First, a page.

The dominant fact in the real world over the past forty years is that free-market ideologues have dominated the governments in most of the developed countries of the world as well as international financial institutions such as the IMF.  These ideologues have been able to convince policy makers to deregulate the world’s financial system in spite of the hundreds of years of economic history in which excesses in these markets have caused innumerable economic catastrophes—such is the appeal of their ideological logic.  (Frank Klein Stiglitz Rodrik Mayer Miller Graeber Domhoff

But logic and reality are not the same thing.  You can prove anything with logic if you start with a false premise.

When you step outside the make-believe world of ideological platitudes, and look at what has actually happened in the real world over the past forty years it becomes painfully obvious that it was deregulation of the financial system that has brought us to where we are today, not the rise of socialism or government intervention in the economic system.  (FCIC WSFC)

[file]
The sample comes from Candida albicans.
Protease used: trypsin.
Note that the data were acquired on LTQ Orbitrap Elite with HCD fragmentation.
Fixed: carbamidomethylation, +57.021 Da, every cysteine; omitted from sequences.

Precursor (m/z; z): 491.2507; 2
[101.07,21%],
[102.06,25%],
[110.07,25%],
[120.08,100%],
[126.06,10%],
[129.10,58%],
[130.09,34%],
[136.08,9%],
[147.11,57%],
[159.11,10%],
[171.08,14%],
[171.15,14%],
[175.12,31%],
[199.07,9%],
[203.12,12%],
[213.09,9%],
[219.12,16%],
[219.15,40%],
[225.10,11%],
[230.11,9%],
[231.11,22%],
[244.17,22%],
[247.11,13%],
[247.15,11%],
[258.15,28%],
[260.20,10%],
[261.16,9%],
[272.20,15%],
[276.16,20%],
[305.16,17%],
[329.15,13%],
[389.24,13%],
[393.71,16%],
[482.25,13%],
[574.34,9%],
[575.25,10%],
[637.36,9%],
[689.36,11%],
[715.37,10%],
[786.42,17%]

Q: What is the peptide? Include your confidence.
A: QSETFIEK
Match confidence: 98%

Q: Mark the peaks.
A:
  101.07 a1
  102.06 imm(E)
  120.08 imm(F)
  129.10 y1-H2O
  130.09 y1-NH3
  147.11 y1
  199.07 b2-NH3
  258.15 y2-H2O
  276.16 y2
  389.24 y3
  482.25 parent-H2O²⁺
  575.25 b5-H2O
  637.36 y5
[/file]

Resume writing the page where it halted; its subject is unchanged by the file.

This crisis was brought on by private sector financial institutions being allowed to leverage themselves to unconscionable levels as they expanded private debt to the point where the economic system could no longer service that debt.  When this point was reached the entire world’s financial system in the private sector of the world’s economy began to implode as private investors tried to cover their behinds in an attempt to avoid the carnage that was to come.  The implosion of the financial sector, in turn, brought down the real sector of the world’s economy and, along with it, the government sectors in the various countries that were affected—especially those countries in the Euro Zone and Middle East—as tax receipts fell, emergency government spending increased, and the bailouts began in the wake of the worldwide recession that followed the private sector financial meltdown.